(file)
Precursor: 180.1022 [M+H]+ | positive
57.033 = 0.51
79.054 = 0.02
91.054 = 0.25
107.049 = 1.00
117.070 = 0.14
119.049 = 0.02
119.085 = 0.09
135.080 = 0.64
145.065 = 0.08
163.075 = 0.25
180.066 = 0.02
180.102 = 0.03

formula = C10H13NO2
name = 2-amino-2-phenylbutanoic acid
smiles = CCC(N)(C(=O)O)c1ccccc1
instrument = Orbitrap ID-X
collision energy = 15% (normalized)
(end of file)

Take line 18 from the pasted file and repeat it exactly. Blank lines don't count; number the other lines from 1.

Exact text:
collision energy = 15% (normalized)